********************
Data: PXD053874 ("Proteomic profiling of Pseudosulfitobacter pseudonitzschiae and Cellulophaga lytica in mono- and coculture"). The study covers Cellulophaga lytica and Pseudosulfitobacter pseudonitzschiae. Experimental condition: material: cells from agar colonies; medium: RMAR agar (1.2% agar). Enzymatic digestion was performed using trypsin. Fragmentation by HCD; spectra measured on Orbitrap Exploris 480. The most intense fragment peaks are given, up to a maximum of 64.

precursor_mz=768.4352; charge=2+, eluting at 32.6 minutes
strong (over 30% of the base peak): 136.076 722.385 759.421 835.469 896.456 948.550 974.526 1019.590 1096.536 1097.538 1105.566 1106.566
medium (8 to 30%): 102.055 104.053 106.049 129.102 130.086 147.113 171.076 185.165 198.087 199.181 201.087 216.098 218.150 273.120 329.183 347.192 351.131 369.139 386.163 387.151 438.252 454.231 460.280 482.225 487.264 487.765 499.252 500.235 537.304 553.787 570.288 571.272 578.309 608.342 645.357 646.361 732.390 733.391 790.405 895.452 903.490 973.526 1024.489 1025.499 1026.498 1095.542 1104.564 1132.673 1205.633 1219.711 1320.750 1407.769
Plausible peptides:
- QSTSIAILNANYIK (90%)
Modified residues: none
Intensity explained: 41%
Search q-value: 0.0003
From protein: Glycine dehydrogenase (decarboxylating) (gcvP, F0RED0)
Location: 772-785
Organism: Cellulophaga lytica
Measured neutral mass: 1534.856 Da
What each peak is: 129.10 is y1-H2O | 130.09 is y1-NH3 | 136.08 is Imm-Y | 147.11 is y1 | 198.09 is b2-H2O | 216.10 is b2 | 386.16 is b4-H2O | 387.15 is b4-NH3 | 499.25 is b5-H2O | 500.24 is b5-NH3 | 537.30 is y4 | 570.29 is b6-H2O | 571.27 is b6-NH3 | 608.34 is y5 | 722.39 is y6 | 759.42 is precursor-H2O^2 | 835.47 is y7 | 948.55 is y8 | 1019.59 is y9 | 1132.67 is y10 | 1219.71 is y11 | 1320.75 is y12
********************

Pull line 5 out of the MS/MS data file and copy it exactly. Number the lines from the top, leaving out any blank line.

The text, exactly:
Plausible peptides: